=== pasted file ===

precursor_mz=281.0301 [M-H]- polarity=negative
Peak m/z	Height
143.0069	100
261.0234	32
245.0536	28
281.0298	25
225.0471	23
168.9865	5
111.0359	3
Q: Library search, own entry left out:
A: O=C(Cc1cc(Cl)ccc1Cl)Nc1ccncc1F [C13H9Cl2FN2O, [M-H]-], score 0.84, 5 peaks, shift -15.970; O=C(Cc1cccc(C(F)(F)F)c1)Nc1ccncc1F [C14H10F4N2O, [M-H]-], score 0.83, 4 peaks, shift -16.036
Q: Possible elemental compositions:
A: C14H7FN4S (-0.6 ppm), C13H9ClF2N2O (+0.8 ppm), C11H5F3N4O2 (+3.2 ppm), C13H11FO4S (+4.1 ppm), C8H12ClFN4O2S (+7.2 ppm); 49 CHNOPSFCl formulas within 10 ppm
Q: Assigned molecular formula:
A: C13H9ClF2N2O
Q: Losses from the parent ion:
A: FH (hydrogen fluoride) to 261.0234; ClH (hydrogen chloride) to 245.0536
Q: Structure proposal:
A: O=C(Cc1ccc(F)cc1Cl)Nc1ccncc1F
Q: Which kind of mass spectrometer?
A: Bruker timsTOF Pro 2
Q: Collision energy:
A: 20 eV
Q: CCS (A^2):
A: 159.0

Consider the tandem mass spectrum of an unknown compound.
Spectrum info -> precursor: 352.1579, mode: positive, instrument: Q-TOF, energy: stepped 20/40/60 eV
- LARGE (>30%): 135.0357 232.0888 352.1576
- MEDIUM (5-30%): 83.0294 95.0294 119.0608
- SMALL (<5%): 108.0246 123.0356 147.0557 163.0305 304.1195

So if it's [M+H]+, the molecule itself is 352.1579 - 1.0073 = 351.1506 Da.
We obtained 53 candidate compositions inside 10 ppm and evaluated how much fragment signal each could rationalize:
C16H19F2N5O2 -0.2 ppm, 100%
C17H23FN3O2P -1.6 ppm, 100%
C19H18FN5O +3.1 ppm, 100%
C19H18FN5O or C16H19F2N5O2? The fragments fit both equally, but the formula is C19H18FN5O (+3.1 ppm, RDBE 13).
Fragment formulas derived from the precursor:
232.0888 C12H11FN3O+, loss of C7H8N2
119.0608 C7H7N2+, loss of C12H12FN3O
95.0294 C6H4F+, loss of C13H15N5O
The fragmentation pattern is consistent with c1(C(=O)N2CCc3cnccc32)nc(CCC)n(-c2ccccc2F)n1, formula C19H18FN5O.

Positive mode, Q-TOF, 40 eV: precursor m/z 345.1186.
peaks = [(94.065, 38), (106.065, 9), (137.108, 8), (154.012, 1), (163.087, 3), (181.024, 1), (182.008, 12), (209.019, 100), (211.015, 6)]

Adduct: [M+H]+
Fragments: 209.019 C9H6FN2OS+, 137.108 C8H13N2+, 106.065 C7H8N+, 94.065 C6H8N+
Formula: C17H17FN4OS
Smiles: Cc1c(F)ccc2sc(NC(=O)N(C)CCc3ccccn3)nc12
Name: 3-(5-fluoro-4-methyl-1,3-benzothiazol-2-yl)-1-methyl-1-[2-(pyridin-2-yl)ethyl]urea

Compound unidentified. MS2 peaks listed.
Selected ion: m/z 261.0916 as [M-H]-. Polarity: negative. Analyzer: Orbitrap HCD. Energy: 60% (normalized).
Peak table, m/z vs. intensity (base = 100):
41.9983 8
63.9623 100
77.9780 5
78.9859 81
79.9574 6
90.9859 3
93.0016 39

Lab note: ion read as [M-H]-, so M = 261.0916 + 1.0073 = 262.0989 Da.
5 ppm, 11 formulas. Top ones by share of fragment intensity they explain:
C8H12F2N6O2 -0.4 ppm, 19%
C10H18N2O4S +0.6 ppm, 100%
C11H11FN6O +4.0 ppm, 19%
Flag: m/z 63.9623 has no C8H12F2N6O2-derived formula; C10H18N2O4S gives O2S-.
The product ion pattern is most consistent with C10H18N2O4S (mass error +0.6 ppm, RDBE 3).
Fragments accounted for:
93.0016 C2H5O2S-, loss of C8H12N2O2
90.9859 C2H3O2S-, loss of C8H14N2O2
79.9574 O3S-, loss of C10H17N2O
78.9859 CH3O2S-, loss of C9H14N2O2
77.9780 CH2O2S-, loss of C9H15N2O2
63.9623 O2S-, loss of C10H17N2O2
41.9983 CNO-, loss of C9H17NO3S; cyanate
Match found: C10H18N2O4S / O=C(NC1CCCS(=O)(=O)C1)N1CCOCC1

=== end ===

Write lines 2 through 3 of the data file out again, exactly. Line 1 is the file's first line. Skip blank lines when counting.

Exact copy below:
Peak m/z	Height
143.0069	100